Origin: Vancouver, British Columbia
Pacific Salt. Vancouver jazz band in the fusion style. It was formed in 1970 by the trombonist Ian McDougall, with Don Clark (trumpet), Ron Johnston (piano), Oliver Gannon (guitar), Tony Clitheroe (bass, bass guitar), and George Ursan (drums). All were among the city's first-call studio musicians of the day. McDougall remained with the band until 1973. P.J. Perry (saxophones) was a member 1972-5, his place taken by Jack Stafford. Tony Clitheroe was succeeded in turn by Torben Oxbol and Tom Haslett.
Salt, as it was popularly known, performed extensively in western Canada, often at CBC-sponsored events, and was heard frequently on the network's 'Jazz Radio-Canada'. It also gave many school concerts and toured in 1970 and 1971 for JMC. McDougall, Clark, Gannon, Johnston, Perry, and Ursan contributed to the repertoire on its three LPs: Pacific Salt (1973, CBC LM-302), Pacific Salt (1973, Ramophone G-1002) and Pacific Salt Live (1975, Little Mountain LMR-105, recorded at the Queen Elizabeth Theatre's Playhouse). Among the band's most popular tunes were Country Detour and Somaliland (Gannon), Canned Tomatoes (Clark), and Dumb Boogie (Johnston).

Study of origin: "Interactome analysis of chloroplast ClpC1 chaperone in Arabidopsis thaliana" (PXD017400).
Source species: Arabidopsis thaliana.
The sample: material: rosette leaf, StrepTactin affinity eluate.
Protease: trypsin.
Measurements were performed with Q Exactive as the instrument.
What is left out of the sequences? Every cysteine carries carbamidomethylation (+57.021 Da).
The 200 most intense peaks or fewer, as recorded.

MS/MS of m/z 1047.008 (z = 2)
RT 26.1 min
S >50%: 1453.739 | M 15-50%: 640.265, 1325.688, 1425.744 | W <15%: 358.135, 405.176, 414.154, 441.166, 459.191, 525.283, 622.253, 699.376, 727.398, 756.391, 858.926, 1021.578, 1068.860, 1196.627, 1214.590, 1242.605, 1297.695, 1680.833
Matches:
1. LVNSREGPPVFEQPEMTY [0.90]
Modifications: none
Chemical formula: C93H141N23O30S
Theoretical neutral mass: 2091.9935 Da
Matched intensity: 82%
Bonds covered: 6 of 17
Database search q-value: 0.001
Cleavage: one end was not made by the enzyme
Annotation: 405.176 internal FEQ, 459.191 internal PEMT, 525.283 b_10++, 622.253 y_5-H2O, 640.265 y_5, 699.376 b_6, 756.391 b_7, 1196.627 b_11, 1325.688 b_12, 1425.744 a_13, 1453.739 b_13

Salt was inactive by the early 1980s, the popularity of its relatively commercial, rock-influenced jazz supplanted in Vancouver by the more dramatic fusion style of Skywalk. McDougall, Gannon, and Johnston recorded in 1976 and 1988 as a trio (see McDougall) and in 1990 toured the Canadian festival circuit under the name RIO.